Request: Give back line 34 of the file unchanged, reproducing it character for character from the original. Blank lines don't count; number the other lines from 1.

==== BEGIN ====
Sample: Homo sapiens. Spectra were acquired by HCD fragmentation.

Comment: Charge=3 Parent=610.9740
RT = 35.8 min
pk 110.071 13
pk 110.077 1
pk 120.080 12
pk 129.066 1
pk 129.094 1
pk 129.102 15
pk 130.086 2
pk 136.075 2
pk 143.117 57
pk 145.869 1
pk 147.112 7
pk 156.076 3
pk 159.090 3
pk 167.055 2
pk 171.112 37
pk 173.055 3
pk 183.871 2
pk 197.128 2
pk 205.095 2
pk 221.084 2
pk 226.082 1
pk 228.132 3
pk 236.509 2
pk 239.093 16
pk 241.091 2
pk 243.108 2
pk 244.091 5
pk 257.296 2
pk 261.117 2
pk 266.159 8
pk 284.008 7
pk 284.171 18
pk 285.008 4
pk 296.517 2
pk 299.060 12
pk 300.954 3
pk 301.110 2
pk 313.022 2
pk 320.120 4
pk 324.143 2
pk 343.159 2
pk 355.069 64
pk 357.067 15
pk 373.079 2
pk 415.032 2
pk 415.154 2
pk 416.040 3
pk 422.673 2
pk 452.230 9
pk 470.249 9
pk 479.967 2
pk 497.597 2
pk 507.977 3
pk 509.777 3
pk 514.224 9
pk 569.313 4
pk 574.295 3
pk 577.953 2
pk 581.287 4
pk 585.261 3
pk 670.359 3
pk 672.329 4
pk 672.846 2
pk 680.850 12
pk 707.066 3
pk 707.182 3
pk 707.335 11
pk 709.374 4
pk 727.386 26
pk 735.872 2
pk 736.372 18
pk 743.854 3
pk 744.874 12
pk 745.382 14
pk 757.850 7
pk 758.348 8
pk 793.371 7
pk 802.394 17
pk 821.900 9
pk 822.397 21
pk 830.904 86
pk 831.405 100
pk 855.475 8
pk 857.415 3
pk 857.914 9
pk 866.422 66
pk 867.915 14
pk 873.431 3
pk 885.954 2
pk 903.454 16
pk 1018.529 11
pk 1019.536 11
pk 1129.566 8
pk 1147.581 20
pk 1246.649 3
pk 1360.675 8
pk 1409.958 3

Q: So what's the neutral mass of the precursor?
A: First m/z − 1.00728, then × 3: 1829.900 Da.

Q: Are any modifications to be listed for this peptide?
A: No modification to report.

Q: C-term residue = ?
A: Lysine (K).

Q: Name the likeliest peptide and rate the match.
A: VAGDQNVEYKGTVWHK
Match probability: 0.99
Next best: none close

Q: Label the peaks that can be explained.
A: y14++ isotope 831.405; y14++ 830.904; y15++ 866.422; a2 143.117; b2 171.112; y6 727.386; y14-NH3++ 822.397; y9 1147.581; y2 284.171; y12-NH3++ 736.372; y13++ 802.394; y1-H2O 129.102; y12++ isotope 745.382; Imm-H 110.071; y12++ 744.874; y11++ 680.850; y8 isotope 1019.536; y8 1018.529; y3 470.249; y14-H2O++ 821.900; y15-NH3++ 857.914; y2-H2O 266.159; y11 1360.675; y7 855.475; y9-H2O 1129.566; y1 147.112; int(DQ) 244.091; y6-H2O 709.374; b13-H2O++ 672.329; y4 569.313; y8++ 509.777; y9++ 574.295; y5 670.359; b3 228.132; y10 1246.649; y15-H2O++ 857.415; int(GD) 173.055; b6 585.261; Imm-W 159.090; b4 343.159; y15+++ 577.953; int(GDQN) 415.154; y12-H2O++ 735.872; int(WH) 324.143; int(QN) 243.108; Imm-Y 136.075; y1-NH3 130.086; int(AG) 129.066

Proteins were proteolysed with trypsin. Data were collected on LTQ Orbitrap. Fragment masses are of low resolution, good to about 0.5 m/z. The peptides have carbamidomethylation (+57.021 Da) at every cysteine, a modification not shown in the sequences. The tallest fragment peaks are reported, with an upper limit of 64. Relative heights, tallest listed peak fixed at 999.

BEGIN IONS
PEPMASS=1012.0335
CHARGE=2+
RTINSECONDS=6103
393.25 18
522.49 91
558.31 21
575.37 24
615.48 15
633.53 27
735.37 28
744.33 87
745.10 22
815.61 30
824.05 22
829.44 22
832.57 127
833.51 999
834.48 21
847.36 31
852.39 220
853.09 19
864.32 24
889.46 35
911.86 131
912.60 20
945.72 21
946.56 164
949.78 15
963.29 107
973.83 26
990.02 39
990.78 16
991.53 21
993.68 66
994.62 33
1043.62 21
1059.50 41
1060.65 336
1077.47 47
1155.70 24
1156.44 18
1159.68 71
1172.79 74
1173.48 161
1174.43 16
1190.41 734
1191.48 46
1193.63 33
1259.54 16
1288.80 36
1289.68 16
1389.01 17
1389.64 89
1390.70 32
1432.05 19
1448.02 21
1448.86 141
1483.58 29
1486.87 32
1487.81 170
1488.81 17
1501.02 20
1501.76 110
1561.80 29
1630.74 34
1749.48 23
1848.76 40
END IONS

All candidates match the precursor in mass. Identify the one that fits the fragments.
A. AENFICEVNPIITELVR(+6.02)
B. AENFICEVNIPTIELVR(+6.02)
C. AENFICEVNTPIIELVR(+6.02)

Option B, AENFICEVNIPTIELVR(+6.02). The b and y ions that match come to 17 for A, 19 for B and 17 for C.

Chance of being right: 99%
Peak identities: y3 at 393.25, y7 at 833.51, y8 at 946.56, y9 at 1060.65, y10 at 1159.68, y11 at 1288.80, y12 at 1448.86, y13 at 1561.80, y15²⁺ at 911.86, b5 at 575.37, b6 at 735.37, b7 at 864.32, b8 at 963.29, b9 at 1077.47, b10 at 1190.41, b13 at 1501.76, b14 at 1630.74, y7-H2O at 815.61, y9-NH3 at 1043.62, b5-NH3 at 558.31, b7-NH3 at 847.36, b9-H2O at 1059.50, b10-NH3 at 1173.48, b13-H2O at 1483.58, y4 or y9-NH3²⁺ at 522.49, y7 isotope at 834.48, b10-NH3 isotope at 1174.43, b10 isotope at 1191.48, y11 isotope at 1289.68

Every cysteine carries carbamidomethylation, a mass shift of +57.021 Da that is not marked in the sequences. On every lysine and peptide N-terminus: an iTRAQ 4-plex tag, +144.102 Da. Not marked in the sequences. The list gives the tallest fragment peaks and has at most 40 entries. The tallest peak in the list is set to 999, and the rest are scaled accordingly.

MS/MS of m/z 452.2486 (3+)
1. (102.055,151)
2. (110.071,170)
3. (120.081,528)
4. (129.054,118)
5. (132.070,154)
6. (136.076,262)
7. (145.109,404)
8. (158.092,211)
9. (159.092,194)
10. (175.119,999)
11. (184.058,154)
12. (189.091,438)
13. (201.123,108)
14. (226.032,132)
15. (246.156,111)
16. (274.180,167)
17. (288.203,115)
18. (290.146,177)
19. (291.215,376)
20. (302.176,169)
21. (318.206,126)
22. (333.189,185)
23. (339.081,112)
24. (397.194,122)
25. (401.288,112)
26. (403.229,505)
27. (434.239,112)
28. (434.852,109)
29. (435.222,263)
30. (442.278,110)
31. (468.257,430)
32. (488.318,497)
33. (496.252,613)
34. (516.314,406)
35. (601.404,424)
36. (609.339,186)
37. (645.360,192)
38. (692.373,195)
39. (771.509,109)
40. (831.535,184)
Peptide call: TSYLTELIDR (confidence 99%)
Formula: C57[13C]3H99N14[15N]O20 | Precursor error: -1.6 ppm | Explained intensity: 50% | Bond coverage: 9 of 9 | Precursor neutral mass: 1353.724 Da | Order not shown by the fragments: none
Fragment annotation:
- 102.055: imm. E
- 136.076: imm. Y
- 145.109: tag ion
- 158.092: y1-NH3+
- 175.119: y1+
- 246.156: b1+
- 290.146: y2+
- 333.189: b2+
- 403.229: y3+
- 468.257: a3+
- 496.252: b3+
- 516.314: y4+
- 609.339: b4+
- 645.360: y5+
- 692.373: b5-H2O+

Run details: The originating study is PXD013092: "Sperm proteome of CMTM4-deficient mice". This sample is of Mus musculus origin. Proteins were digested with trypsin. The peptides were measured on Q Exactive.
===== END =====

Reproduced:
pk 284.008 7